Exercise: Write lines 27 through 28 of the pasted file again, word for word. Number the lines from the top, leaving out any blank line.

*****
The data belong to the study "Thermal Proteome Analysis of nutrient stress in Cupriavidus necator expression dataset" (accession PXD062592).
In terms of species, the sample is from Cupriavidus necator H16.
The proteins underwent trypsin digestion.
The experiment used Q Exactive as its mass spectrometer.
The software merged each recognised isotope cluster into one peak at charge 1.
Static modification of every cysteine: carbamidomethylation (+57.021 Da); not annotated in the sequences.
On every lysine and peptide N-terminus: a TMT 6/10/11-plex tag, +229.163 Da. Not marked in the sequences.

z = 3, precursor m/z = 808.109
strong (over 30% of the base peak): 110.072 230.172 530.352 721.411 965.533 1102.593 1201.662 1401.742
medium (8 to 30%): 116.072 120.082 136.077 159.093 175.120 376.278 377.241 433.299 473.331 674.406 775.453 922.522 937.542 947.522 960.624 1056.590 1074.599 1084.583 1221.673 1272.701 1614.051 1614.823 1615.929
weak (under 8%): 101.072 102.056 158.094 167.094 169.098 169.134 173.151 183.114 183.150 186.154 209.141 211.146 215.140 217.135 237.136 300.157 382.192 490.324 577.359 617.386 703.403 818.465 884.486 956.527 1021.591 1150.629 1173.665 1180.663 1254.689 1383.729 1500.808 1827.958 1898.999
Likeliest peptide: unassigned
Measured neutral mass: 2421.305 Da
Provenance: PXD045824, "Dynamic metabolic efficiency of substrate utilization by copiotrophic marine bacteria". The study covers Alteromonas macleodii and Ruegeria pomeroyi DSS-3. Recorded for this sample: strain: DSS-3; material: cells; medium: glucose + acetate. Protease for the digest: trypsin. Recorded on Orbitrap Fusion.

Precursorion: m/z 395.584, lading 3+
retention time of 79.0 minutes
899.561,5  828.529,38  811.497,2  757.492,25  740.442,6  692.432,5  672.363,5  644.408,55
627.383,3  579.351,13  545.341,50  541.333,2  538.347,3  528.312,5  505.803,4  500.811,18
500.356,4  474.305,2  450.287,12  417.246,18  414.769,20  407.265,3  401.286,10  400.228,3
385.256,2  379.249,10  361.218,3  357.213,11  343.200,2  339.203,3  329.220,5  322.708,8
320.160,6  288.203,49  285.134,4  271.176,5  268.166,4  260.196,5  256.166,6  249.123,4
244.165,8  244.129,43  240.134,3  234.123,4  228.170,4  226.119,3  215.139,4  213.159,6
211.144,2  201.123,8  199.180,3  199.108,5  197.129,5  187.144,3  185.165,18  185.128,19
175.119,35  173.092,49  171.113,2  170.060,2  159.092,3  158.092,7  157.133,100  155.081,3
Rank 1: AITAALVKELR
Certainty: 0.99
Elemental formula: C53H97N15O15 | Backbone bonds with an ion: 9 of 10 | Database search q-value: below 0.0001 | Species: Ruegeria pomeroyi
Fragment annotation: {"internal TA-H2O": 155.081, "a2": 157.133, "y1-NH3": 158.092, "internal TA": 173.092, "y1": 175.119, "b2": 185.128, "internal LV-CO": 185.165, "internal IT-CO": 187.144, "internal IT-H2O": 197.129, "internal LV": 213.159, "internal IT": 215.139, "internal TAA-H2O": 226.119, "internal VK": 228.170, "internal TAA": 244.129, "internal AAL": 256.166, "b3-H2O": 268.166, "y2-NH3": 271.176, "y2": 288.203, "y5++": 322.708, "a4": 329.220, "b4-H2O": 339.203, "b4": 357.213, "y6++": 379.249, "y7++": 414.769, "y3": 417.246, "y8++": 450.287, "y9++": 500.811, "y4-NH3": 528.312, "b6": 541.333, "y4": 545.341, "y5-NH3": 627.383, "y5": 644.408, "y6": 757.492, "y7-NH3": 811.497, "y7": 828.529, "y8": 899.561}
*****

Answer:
Elemental formula: C53H97N15O15 | Backbone bonds with an ion: 9 of 10 | Database search q-value: below 0.0001 | Species: Ruegeria pomeroyi
Fragment annotation: {"internal TA-H2O": 155.081, "a2": 157.133, "y1-NH3": 158.092, "internal TA": 173.092, "y1": 175.119, "b2": 185.128, "internal LV-CO": 185.165, "internal IT-CO": 187.144, "internal IT-H2O": 197.129, "internal LV": 213.159, "internal IT": 215.139, "internal TAA-H2O": 226.119, "internal VK": 228.170, "internal TAA": 244.129, "internal AAL": 256.166, "b3-H2O": 268.166, "y2-NH3": 271.176, "y2": 288.203, "y5++": 322.708, "a4": 329.220, "b4-H2O": 339.203, "b4": 357.213, "y6++": 379.249, "y7++": 414.769, "y3": 417.246, "y8++": 450.287, "y9++": 500.811, "y4-NH3": 528.312, "b6": 541.333, "y4": 545.341, "y5-NH3": 627.383, "y5": 644.408, "y6": 757.492, "y7-NH3": 811.497, "y7": 828.529, "y8": 899.561}